interval set at 0 on the vertical axis and deviations above and below it shown
in °C. An asterisk has been added for the 2016 value, for comparison. The
other, coloured lines are based on various so-called ‘proxy’ measurements
derived from variables known to be correlated with temperature at the Earth’s
surface, such as ratios of certain isotopes in ice cores and cave deposits,
tree ring widths, detailed features of tree leaves and so on. Each of these
lines has been calibrated with the black line by matching up their respective
mean values within their interval of overlap. There is some inevitable error in
matching these different data sets, of course, but the massive increase shown
within the last couple of centuries clearly goes well beyond the range of the
previous natural variations, coinciding with increased burning of fossil fuels.
2. Whose responsibility is it to tackle the climate problem? The short answer is that it’s down to all of us. After all, it is we, especially in the richer parts of the world, who have caused the problem in the first place.
At the highest level, world governments have a vital responsibility to ensure we limit the increase of global mean surface temperature to within 1.5°C – beyond which the combined effects of accelerating climate heating and sea-level rise may prove beyond our ability to cope – by reaching internationally binding agreement on measures to limit greenhouse gas emissions at the ‘COP 26’ meeting in Glasgow in November. Those 3 initials refer to the ‘Conference of the Parties’ (now 196 countries and the EU) who were signatories of the original United Nations Framework Convention on Climate Change treaty, back in 1994. The present conference is the 26th meeting of the Parties, hence ‘COP26’. At the national level, the UK parliament declared a Climate Emergency in May 2019, though unfortunately it has no binding effect on the UK government. So a Climate and Ecological Emergency Bill, requiring the UK ‘to take responsibility for its fair share of greenhouse gas emissions, to actively restore biodiverse habitats, and to stop damaging our natural world through the production, transportation and disposal of the goods we consume’ https://www.ceebill.uk/ was tabled in September 2020, and is now supported by over 116 MPs. Several local authorities in the UK have likewise passed Climate Emergency declarations, including Milton Keynes Council, in January 2019.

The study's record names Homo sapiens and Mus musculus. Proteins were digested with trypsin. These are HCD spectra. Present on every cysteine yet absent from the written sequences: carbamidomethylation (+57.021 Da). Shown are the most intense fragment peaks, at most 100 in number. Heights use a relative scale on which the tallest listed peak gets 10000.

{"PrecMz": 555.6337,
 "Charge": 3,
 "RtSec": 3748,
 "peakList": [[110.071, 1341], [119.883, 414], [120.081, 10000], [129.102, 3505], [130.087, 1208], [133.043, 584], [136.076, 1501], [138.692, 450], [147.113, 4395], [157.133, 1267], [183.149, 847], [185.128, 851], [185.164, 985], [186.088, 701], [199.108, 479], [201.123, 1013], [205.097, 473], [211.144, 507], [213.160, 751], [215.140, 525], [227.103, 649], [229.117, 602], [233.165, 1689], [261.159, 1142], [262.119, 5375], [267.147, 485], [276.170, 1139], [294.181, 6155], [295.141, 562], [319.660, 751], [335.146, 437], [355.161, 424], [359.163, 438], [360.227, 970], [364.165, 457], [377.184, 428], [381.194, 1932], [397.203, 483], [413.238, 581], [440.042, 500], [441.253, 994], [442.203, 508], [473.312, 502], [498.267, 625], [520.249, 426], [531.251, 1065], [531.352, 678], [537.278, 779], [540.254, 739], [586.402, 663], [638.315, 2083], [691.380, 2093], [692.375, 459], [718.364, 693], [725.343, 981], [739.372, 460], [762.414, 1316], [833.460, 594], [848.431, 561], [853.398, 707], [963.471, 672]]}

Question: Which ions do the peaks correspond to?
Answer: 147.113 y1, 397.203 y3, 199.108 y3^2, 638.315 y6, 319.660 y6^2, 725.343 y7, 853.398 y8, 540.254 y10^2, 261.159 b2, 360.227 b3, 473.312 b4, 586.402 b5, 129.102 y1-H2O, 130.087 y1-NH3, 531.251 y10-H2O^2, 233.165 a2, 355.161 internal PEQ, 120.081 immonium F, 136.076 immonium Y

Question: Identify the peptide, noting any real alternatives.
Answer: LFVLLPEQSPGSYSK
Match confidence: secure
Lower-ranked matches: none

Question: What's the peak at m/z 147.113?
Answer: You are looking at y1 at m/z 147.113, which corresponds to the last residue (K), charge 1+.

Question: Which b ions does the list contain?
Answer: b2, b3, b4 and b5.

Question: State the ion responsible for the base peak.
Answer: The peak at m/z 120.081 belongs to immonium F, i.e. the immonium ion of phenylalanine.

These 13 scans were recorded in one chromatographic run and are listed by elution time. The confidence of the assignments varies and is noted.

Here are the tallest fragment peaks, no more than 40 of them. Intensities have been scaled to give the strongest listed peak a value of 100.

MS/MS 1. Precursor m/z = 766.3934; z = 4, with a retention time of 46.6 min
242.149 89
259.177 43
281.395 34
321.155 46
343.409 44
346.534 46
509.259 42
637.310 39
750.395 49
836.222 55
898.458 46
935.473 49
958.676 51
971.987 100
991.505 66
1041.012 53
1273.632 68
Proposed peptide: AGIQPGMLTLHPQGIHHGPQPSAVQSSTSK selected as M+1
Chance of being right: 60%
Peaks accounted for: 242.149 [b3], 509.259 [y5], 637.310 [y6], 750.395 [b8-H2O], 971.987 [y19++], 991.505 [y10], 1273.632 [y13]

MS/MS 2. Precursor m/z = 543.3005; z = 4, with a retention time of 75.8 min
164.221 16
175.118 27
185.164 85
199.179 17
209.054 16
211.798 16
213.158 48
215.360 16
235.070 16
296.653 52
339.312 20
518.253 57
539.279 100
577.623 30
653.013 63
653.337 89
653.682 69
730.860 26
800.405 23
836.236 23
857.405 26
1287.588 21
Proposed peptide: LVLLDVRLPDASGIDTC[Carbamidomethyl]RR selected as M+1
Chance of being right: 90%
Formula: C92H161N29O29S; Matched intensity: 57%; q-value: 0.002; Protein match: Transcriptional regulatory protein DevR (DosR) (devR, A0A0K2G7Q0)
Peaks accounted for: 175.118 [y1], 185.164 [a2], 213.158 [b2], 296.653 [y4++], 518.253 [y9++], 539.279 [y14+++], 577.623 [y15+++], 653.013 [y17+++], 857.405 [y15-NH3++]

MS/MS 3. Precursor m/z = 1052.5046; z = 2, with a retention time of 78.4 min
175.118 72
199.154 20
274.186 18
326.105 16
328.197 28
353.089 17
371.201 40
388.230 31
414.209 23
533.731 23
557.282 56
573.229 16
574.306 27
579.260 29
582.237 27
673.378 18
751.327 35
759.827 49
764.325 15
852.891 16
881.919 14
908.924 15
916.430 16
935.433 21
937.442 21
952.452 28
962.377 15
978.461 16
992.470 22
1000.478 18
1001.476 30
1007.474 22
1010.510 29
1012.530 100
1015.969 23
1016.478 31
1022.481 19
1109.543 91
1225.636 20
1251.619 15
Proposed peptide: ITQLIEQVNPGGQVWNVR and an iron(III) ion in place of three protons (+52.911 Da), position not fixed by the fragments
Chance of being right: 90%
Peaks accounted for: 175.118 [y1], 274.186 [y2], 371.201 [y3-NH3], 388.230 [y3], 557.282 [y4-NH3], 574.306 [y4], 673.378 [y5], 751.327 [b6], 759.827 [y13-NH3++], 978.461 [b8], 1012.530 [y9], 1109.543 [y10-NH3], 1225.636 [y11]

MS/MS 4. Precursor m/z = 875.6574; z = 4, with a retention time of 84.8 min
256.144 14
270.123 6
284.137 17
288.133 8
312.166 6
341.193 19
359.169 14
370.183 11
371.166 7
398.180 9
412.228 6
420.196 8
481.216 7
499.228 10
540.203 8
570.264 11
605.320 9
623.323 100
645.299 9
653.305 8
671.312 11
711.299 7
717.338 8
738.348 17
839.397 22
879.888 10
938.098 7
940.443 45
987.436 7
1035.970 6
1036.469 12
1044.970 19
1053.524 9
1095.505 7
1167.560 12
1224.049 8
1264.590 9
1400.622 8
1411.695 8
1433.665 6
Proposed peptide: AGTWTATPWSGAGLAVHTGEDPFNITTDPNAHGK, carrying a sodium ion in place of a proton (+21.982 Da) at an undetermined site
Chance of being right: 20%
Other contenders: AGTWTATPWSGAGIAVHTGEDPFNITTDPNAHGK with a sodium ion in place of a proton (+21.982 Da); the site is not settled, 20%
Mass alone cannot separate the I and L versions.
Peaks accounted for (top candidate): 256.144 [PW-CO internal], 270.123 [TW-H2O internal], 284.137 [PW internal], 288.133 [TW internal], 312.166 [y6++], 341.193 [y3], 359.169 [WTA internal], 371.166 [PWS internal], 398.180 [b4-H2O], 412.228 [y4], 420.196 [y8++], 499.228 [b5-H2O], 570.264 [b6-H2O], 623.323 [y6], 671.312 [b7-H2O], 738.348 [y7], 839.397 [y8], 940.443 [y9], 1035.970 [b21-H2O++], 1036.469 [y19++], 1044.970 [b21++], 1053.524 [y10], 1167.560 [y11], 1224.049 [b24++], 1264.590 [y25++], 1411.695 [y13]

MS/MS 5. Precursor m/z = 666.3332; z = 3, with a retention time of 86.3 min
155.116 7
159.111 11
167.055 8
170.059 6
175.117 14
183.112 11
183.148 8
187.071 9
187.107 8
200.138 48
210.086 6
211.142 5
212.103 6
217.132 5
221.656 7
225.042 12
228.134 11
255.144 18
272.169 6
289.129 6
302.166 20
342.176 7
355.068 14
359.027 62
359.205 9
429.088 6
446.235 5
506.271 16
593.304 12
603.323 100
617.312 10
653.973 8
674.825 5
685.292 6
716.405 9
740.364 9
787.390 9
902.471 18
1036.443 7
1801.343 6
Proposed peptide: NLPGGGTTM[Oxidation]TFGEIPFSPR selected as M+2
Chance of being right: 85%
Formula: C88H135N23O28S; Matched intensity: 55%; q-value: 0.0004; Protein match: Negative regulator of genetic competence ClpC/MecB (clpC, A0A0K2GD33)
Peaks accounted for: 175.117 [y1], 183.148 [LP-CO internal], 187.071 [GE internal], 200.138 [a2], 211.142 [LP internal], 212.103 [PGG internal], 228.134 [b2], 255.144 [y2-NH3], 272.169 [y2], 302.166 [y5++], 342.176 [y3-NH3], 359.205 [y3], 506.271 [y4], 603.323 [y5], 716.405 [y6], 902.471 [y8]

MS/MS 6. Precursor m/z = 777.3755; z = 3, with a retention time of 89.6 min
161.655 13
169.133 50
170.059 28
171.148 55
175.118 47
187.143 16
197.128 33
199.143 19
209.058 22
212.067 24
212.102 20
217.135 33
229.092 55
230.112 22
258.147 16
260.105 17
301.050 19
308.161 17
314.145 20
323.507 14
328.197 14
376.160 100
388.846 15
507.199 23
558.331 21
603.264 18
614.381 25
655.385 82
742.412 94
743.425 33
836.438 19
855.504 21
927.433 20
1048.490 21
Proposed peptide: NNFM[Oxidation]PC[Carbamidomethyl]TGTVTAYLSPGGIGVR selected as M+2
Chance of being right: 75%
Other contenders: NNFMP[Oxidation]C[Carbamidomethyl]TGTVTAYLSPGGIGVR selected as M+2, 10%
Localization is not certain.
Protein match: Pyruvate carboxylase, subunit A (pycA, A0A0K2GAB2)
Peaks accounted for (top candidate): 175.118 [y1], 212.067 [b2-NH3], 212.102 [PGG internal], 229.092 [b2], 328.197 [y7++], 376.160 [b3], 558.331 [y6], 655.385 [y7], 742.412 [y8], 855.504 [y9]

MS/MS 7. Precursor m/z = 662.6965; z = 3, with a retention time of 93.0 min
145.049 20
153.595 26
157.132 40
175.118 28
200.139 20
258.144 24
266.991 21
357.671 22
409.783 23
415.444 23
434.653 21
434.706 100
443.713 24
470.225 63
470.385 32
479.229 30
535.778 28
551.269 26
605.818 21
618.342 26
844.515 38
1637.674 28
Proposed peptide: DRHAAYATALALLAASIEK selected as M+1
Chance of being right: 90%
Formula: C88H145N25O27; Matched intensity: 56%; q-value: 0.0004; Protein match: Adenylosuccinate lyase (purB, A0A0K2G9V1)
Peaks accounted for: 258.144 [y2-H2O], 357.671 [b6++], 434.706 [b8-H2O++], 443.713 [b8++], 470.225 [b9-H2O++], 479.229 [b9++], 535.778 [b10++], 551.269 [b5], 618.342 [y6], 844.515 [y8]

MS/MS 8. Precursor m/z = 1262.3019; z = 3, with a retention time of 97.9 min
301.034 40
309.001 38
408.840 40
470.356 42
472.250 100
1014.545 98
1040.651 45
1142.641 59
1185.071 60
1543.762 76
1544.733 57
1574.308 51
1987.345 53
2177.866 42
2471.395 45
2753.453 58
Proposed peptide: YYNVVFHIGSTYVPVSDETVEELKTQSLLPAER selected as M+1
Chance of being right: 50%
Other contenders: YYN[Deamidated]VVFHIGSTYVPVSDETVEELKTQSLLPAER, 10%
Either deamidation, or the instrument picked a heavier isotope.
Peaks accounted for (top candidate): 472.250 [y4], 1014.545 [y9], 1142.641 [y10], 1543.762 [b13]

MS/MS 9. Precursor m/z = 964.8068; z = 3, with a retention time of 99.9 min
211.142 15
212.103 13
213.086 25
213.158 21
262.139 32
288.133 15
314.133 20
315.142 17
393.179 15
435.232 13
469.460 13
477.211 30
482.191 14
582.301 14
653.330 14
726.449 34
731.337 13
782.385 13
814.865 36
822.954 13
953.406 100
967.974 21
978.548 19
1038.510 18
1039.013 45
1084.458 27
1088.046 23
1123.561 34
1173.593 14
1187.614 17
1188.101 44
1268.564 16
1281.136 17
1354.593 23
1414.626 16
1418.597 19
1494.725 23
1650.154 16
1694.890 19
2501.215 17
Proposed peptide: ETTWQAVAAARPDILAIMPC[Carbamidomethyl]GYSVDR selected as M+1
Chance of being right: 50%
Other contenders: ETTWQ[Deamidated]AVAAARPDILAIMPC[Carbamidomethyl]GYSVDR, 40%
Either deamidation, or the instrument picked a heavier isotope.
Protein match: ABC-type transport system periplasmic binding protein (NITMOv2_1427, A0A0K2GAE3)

3. So what can we do to help here in Woburn Sands? In January 2020, Woburn Sands Town Council resolved to support MK Council’s Declaration of a Climate Emergency, and in the following month established a ‘Woburn Sands Climate Change Group’, with membership drawn both from within the Town Council and from the local community. The group has explored a number of possible ways of reducing our local community’s net greenhouse gas emissions, such as the planting of street-trees, traffic-calming measures with improved scope for cycling and walking, and improving the condition and biodiversity of local environments. So in November, we’re carrying out a consultation of the local community – to coincide with COP 26 – to gauge the strength of support for these proposals, to determine which ones we can progress with. … So watch this space!
weather events such as this heavy rainstorm over Woburn Sands on 20th July,
2021, are a predicted outcome of global warming.
Peter Skelton, 27/10/2021.